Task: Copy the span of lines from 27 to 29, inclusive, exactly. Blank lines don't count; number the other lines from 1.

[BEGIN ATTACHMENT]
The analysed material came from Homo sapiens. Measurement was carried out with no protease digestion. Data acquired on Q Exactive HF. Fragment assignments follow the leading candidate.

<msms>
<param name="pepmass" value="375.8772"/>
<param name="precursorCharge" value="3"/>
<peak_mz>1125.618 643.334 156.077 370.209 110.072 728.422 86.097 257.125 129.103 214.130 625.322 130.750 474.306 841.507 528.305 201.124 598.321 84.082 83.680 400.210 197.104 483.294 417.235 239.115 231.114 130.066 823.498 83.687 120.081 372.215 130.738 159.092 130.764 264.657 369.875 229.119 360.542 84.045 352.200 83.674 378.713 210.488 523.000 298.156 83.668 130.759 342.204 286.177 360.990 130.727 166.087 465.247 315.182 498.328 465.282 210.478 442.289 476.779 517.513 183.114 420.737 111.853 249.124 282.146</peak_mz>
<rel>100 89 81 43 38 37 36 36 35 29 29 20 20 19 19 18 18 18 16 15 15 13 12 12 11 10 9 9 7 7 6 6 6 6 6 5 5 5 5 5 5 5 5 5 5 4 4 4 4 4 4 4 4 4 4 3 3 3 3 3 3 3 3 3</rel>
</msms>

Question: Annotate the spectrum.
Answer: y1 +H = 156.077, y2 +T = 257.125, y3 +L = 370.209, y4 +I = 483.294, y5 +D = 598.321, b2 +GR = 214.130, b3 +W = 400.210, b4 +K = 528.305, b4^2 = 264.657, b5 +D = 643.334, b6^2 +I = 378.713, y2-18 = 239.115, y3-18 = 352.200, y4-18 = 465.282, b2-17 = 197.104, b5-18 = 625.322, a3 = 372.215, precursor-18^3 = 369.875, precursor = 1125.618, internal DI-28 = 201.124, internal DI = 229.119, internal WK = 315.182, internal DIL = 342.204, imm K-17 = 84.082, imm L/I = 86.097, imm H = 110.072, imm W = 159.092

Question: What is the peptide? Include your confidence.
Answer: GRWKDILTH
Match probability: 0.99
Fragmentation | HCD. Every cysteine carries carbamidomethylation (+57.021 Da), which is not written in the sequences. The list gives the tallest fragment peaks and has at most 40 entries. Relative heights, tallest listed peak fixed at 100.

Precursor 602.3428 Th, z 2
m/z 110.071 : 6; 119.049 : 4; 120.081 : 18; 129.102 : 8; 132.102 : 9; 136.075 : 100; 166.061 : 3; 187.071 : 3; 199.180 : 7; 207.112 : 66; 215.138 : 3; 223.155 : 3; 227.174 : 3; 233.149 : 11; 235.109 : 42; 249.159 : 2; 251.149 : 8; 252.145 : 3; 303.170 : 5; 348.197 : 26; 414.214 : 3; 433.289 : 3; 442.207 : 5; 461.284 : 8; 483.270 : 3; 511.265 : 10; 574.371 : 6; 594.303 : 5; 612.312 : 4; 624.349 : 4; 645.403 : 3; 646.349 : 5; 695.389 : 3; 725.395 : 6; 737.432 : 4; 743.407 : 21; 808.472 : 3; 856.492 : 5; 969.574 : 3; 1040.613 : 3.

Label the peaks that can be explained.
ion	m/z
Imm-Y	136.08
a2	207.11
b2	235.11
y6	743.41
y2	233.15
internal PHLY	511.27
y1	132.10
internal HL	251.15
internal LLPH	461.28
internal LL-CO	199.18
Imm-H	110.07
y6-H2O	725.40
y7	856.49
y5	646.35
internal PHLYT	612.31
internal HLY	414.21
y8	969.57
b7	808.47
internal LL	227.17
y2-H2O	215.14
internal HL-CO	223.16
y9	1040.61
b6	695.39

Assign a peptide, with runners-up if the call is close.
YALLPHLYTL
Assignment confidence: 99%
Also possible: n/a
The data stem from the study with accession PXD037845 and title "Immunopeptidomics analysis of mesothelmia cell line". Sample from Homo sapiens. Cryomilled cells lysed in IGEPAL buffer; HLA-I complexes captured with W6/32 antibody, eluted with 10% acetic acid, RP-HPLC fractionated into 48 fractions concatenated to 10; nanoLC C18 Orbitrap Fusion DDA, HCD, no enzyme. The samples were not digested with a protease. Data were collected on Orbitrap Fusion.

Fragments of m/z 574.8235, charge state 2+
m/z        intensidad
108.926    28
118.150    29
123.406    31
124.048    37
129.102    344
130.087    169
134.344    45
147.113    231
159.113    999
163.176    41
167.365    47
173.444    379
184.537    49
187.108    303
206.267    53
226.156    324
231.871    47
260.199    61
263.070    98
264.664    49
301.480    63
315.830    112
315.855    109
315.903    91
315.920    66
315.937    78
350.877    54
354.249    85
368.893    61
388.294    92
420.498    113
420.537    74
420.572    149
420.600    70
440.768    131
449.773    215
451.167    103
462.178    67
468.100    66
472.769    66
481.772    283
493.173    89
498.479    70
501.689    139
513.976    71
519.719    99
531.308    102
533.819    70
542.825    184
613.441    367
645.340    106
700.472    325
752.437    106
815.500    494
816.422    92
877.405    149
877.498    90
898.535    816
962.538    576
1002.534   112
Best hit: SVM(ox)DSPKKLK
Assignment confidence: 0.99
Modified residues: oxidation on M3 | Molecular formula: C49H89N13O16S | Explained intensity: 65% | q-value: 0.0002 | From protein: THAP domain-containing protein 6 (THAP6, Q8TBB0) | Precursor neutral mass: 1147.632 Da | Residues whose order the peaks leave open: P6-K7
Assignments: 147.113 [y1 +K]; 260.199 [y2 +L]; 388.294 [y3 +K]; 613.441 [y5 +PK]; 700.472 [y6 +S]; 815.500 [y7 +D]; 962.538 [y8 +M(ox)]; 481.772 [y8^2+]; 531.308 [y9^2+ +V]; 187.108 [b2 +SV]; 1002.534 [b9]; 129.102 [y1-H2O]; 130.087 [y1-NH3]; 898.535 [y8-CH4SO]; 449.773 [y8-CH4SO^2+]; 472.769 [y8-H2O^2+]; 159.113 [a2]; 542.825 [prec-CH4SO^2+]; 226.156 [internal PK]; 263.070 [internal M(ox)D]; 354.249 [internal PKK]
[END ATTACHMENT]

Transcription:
internal LL-CO	199.18
Imm-H	110.07
y6-H2O	725.40